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Your 4-year-old now
Four-year-olds are perpetual motion machines — running, jumping, hopping, wriggling, climbing. But this natural inclination to be active won't necessarily last forever. Take advantage of it while you've got it to develop healthy lifelong habits as a family. Join in the fun, stay active with your kids, and they're more likely to keep moving as they grow up.
When you have family time, choose something that gets you all moving rather than sitting whenever possible. Think walks or impromptu soccer matches instead of movies. An evening family stroll through the neighborhood is better than TV or computer games. Even doing chores together like raking leaves or washing windows can get your blood pumping. The key is to keep it fun for your child. On walks, for example, keep him engaged by playing "I Spy" or letting him choose which way to go when you come to a corner.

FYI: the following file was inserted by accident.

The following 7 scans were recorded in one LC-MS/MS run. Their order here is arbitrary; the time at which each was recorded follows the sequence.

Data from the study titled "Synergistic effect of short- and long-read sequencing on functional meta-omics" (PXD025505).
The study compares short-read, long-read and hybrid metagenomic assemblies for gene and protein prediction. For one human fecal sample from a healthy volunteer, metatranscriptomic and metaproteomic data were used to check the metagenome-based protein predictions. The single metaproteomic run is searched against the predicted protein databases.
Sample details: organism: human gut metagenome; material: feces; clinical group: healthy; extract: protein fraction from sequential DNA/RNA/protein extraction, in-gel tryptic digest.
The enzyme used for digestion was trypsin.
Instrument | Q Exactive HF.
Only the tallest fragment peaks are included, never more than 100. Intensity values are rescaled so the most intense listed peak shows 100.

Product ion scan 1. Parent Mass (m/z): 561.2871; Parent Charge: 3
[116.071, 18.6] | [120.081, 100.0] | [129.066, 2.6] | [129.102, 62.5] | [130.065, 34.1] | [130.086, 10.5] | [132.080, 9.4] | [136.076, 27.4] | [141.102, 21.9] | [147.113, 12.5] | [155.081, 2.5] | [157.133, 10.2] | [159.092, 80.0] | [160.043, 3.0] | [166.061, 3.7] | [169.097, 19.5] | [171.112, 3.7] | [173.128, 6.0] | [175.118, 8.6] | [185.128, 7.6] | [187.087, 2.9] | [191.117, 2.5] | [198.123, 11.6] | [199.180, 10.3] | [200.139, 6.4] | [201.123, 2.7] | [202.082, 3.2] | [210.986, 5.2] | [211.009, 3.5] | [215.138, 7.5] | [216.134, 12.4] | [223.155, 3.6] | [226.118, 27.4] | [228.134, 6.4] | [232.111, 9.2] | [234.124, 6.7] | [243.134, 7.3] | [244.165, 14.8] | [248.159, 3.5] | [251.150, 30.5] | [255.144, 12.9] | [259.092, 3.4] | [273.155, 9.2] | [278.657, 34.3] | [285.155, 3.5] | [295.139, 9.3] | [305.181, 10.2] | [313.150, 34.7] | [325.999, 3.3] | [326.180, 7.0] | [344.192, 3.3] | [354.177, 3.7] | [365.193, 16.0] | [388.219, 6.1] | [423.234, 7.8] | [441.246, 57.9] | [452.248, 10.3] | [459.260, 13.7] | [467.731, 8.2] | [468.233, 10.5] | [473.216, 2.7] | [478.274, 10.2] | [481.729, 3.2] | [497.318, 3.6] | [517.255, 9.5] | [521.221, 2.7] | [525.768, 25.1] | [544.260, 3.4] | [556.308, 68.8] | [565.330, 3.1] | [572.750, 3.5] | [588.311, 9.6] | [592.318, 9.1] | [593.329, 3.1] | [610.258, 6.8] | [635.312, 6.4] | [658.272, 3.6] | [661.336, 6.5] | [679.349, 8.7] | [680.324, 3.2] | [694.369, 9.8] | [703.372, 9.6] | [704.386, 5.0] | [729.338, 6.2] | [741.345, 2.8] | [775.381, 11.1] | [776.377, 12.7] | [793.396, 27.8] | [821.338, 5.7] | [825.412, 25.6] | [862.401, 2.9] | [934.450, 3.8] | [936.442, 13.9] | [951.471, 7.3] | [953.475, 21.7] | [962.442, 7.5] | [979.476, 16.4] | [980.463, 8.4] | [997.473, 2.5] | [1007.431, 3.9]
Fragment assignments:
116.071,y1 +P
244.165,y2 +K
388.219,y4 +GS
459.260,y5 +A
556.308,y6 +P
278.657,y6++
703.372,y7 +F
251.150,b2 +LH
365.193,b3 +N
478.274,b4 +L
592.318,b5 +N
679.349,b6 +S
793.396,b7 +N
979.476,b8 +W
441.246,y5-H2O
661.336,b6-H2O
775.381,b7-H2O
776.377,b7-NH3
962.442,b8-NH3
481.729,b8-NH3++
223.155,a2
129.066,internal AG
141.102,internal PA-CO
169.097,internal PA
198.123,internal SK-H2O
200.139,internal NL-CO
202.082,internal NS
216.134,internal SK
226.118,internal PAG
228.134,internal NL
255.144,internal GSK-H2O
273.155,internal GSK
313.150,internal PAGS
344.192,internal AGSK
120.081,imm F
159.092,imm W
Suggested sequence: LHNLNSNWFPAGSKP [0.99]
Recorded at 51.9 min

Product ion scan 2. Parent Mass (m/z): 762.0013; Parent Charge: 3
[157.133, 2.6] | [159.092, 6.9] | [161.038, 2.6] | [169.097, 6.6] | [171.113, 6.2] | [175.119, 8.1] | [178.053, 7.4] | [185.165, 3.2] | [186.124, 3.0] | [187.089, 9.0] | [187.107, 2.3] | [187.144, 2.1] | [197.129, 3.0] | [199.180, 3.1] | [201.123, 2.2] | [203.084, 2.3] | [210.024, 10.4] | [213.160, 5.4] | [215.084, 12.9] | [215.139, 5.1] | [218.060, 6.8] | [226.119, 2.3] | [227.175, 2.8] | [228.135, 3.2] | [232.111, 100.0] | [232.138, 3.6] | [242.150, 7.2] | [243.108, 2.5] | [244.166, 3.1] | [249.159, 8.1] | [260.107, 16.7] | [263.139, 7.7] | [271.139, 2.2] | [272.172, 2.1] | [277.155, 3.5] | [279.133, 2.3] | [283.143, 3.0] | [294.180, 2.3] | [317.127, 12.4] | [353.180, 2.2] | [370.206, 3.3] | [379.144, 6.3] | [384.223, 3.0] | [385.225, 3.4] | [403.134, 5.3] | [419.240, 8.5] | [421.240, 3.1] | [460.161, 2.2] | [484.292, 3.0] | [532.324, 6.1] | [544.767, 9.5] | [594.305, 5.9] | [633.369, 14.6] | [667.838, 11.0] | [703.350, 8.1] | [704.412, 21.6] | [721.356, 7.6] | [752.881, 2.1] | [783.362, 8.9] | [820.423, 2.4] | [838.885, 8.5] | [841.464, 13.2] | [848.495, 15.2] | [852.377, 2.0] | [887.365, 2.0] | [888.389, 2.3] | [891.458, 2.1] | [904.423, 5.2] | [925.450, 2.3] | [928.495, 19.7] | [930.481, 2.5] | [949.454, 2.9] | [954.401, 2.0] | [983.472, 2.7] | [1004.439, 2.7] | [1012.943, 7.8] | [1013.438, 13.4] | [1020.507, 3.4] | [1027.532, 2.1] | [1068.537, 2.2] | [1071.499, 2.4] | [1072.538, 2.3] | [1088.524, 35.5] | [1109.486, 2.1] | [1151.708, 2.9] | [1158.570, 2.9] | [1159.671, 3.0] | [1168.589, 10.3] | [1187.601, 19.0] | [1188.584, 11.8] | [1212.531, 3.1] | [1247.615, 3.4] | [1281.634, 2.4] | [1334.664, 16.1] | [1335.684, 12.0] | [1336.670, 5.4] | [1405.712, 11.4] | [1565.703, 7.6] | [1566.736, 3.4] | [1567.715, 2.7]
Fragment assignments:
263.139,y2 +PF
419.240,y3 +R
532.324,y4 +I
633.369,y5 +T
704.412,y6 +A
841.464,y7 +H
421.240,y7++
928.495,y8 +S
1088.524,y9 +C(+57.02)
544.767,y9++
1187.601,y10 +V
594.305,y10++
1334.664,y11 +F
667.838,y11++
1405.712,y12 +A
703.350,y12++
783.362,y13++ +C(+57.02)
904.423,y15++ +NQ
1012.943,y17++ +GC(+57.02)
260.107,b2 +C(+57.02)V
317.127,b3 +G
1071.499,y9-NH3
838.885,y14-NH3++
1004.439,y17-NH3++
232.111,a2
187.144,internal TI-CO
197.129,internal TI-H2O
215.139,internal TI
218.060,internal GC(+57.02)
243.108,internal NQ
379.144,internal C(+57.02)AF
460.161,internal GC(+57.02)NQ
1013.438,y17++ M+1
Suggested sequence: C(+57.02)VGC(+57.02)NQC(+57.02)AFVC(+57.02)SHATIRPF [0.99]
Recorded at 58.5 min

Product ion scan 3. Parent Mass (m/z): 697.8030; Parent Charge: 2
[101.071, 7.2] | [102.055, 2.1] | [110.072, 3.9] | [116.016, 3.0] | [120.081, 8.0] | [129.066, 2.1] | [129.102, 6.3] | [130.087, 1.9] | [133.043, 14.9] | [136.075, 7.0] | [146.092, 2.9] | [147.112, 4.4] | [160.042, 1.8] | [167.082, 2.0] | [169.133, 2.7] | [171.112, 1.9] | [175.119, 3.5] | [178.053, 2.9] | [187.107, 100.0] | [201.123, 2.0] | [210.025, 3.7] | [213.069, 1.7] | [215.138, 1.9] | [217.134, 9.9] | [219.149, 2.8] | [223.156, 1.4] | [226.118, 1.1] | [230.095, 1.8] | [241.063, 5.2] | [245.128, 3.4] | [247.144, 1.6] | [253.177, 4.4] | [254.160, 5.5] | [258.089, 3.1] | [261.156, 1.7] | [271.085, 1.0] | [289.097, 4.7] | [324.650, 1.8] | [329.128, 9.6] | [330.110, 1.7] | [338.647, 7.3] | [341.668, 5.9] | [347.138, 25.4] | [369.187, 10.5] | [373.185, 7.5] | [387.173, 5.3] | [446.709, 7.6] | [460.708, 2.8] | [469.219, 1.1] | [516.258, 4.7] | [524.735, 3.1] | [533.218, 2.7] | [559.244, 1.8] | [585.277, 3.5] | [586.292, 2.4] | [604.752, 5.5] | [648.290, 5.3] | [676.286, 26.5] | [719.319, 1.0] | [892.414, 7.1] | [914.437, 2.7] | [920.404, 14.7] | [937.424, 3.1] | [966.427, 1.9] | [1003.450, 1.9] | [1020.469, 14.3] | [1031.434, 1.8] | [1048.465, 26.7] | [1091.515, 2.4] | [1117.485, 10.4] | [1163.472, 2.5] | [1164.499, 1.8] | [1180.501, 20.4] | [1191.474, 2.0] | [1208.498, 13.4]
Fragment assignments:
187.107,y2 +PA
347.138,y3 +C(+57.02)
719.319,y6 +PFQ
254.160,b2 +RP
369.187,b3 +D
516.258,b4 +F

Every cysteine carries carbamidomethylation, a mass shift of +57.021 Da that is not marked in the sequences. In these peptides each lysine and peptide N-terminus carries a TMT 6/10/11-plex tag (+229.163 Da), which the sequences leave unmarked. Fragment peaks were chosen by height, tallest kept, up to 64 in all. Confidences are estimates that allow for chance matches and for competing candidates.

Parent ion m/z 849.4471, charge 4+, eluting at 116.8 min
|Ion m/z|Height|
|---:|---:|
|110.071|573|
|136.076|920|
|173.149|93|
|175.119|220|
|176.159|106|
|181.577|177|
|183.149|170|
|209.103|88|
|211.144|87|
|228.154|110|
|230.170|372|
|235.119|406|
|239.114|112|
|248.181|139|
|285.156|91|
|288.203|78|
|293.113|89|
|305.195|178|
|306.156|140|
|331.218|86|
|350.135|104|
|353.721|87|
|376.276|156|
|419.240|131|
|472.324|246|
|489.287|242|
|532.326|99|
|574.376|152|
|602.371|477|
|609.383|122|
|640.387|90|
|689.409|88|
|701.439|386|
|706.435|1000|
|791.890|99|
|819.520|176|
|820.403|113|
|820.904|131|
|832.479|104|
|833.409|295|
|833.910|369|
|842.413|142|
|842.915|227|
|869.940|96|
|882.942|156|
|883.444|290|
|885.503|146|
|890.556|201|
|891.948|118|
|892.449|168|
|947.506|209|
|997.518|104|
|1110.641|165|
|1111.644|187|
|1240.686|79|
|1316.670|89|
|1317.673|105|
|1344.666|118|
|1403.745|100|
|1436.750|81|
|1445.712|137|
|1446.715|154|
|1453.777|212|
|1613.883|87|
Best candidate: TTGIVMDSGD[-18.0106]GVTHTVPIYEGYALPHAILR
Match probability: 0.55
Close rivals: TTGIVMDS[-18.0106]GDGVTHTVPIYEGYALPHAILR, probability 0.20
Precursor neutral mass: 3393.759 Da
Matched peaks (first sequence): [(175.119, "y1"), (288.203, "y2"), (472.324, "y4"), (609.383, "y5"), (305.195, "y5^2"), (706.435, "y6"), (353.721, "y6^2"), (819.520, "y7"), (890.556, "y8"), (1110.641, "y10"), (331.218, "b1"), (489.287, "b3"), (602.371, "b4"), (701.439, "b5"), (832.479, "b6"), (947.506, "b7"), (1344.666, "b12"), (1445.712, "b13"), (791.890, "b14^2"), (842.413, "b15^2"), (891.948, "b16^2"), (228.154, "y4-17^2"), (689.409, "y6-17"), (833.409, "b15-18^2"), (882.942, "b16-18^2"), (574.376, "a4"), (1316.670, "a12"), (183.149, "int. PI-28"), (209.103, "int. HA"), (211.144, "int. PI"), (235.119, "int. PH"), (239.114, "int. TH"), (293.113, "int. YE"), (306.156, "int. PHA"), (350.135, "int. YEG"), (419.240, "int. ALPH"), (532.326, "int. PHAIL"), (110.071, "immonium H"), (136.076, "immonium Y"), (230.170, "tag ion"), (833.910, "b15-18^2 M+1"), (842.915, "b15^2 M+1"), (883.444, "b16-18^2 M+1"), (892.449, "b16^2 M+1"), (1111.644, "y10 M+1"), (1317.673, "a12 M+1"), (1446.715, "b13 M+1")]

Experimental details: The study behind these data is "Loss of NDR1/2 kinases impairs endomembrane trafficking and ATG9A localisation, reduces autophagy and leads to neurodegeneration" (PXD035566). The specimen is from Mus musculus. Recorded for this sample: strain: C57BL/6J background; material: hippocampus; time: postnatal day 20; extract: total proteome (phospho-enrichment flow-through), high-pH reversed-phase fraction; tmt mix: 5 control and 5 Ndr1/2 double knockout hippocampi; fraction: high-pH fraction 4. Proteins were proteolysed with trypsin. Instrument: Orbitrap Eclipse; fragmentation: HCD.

Also, try to avoid using food as a reward. Use something fun but physical as an incentive — a trip to the bowling alley if she keeps the floor of her room clear of toys for a week, say.
You've got a lot going for you right now: Your child loves bouncing around and the chance to spend time with you. And that adds up to even more than good health.
Your life now
How long has it been since you made a mark in your child's baby book? Most parents abandon even trying to keep it up as daily life gets busier and milestones space out — or if they do it for the first child, the second and third go undocumented. Tonight, when your child asks for a book, pull out her baby book or infant photo album or visit the web page you created about her so long ago. Four-year-olds are fascinated to see what they were like as babies or toddlers. It makes them feel proud at how big and accomplished they are now. You might find yourself motivated to jot a few lines about her recent changes or funny things she says.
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